• Boosts immune system by aiding in formation of white blood cells
  • Essential in healthy cell division and replication
  • Involved in metabolism of protein
  • May help with depression and anxiety
  • Could provide relief from arthritis, chronic fatigue, skin disorders, menopausal symptoms

Sore, red tongue, anemia, nausea, digestive disturbances, fatigue, lack of appetite, growth impairment, insomnia, mood swings, memory problems, paranoia/dementia, weakness, headaches, birth defects in offspring

Pregnant/breastfeeding women, alcohol abuse, smokers, elderly, persons taking birth control pills

Excess amount of folic acid could mask a vitamin B-12 deficiency, paving the way to crippling, irreversible nerve damage.

For safety sake, the upper limit for synthetic folic acid, added in fortified foods and/or supplements, is set at 300 g (ages 1 to 3), 400 g (ages 4 to 8), 600 g (ages 9 to 13), 800 g (ages 14 to 18), and 1,000 g (adults).

Asparagus, barley, beef, bran, brewers yeast, brown rice, cheese, chicken, dates, green leafy vegetables, lamb, legumes, lentils, liver, milk, mushrooms, oranges, split peas, pork, root vegetables, salmon, tuna, wheat germ, whole grains, whole wheat, kidney, broccoli, kale, turnip greens, beets, corn, spinach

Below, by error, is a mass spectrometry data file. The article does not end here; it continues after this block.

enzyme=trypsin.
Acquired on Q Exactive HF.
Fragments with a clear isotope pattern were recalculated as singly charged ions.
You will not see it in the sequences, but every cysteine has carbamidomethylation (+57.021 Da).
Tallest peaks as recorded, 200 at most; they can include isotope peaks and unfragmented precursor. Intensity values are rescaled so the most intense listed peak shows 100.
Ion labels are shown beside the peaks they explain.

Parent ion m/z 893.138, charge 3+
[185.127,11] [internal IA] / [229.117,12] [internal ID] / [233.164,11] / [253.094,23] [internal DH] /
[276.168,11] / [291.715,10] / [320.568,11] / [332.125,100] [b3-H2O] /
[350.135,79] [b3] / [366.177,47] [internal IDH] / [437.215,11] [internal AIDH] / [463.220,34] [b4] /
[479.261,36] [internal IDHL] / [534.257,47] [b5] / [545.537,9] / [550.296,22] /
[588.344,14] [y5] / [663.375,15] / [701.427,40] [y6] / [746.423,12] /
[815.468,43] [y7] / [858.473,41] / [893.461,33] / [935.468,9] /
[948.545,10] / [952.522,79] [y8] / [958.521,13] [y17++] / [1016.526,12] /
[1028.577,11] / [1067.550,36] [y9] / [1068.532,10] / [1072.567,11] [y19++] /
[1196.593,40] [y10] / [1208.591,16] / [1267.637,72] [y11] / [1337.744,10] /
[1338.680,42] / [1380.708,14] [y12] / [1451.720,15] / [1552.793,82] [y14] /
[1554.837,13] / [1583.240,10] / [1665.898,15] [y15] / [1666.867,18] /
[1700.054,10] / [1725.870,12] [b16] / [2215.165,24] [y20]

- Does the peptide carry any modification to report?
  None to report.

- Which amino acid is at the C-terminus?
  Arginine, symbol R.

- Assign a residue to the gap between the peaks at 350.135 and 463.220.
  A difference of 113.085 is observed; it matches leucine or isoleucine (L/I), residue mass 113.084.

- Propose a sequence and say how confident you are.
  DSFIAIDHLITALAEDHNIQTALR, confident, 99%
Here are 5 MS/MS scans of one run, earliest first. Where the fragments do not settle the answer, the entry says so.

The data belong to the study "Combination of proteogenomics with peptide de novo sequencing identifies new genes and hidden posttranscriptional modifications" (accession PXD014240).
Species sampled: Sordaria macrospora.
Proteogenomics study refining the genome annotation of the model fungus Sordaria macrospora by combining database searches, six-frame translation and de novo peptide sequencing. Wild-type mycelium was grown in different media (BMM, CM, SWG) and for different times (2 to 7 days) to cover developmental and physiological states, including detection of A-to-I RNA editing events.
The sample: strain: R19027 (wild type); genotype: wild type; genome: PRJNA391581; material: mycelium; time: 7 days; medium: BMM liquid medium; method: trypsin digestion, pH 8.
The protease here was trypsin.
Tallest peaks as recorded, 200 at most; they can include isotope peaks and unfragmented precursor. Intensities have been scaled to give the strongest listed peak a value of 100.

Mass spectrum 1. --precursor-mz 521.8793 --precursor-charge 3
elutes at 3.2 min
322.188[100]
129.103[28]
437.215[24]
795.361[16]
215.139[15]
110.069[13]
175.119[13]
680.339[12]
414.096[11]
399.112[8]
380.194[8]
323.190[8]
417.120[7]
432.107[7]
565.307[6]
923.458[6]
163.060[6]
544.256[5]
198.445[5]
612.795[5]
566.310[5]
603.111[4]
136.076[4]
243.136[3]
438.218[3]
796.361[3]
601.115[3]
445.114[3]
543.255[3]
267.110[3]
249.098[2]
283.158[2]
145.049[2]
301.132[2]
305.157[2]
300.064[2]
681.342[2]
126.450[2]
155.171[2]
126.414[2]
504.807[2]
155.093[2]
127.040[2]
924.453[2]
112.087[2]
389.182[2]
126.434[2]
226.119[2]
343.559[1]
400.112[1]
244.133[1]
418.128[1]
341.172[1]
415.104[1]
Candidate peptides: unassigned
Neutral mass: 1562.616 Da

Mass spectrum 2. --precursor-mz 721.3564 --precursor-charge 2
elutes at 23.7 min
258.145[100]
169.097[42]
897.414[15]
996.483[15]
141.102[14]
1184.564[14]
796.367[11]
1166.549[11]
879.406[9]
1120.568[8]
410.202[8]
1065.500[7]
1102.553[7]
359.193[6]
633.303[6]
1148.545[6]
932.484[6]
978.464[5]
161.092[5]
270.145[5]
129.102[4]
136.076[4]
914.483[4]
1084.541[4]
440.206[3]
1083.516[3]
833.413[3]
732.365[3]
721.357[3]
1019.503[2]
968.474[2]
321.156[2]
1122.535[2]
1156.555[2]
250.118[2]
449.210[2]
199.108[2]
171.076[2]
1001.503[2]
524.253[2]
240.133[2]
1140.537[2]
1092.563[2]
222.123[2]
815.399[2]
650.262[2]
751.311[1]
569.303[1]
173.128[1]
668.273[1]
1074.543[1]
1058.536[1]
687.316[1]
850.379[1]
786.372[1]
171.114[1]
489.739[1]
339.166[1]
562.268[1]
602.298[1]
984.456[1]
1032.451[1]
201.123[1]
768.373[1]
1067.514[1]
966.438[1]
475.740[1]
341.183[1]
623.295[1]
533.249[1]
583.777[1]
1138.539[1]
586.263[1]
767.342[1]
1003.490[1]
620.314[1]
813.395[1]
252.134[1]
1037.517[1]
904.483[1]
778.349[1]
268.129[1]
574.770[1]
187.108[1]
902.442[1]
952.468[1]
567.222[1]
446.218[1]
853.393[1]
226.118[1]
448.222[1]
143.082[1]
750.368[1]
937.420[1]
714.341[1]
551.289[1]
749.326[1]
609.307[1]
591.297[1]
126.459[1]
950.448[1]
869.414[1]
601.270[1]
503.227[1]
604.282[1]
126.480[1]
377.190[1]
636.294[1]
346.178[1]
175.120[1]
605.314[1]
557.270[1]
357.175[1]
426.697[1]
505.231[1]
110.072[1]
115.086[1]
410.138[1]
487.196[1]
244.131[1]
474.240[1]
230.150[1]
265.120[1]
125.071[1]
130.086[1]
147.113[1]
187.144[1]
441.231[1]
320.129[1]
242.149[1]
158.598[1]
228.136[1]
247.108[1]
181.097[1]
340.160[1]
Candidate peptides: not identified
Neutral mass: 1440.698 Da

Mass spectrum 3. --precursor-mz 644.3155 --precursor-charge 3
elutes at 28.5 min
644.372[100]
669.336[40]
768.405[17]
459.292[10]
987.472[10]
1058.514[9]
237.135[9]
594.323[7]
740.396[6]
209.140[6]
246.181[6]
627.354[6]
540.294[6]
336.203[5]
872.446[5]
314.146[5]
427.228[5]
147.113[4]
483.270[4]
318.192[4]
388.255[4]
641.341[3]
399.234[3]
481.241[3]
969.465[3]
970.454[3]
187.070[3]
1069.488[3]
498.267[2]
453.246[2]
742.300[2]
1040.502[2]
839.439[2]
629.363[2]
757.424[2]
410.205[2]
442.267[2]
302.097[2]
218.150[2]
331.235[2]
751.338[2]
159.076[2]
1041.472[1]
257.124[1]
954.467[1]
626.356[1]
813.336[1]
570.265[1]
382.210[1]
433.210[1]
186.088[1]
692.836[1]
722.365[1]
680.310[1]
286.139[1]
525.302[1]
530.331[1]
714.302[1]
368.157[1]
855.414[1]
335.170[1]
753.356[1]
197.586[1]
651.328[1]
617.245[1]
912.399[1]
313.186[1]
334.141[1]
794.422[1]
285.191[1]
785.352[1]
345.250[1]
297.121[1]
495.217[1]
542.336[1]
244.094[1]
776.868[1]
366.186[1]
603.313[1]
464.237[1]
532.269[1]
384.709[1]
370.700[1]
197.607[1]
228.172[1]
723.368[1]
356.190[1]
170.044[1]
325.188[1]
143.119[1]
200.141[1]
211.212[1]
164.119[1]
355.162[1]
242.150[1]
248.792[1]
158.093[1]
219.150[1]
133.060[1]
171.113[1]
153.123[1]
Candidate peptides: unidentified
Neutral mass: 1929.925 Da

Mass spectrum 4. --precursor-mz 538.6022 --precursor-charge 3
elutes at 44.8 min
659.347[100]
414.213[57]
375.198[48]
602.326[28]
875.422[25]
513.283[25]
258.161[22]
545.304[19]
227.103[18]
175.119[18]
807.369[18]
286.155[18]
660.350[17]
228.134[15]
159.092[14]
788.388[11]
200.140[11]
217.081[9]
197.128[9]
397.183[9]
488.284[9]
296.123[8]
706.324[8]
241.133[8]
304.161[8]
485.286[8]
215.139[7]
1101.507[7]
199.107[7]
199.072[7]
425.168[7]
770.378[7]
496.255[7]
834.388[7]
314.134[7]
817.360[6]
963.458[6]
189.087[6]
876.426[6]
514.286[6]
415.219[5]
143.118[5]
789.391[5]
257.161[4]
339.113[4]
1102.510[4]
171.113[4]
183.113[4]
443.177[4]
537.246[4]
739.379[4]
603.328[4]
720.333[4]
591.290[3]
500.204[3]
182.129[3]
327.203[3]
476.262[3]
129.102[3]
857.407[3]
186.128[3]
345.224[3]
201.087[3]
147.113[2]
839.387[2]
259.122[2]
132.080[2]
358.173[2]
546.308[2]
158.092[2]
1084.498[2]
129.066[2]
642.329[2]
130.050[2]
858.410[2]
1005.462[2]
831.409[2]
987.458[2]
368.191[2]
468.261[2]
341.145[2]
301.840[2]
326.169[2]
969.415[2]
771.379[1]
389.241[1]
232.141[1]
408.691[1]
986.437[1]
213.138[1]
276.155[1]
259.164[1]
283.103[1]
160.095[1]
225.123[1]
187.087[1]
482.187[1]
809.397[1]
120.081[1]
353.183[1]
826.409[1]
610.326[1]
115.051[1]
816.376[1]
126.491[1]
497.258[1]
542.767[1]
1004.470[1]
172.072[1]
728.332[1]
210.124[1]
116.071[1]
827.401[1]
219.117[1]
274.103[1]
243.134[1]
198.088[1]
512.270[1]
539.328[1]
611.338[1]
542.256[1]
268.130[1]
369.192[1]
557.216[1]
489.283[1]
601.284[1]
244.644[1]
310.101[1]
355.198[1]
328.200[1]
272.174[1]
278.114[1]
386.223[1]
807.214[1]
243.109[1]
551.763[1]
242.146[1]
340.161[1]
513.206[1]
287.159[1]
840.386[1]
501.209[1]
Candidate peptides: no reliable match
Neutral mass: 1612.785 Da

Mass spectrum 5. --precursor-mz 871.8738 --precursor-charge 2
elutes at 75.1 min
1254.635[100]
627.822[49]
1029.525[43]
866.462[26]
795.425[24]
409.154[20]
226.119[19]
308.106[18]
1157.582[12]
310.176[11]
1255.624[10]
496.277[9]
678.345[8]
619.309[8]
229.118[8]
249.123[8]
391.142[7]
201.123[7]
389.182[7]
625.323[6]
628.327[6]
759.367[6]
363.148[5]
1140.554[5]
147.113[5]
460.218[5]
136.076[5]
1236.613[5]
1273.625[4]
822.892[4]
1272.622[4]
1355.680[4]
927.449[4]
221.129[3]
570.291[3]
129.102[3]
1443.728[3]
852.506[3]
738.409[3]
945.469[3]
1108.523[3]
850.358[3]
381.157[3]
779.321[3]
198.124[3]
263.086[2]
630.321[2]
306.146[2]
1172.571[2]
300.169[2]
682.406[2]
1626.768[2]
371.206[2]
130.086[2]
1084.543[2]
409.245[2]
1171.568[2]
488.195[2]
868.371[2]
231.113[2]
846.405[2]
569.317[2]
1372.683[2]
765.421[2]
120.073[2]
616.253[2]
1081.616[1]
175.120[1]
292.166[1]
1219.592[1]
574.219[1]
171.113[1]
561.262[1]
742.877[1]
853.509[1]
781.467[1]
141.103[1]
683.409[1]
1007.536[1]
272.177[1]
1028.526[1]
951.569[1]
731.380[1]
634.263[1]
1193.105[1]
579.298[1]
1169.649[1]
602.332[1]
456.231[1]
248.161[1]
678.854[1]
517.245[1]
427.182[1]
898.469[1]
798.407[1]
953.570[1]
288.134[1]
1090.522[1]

Top ten folate-rich foods
 cereals, fortified, 1 serving (100-400 g)
 lentils, 1/2 cup, boiled (179 g)
 spinach, 1/2 cup, boiled (131 g)
 asparagus, 6 spears, boiled (131 g)
 orange juice, from concentrate, 1 cup (109 g)
 chickpeas, 1/2 cup, canned (80 g)
 kidney beans, 1/2 cup, canned (62 g)
 pasta, fortified, 1 cup, cooked (60 g)
 rice, white, fortified, 1 cup, cooked (68 g)
 bread, wheat, fortified, 1 slice (20 g)

1-2 mg needed to experience benefits of folic acid; works well when supplemented with Vitamin B12 and C; always consult your doctor before supplementation.

In order for birth defect prevention, supplementation must begin before conception; alcohol consumption and anticonvulsant medications inhibit absorption; cooked/microwaved vegetables lose folic acid content.



RDA 1.5-4.0 mg


  • Formation and maintenance strong bones 
  • Prevention and treatment of tooth decay 

No known deficiency 

Persons not using a fluoride toothpaste or living in area without fluoridated water will not gave benefits 

No dietary sources except for trace amounts in tea and seafood 

Fluoridated water in certain communities; fluoridated toothpaste; fluoride treatments from dentist visits; do not supplement without recommendation from doctor or dentist. 

Filtered, bottled, well water will not contain fluoride; there is some evidence that areas with fluoridated water have less incidence of osteoporosis; too much fluoride can cause permanent teeth discoloration.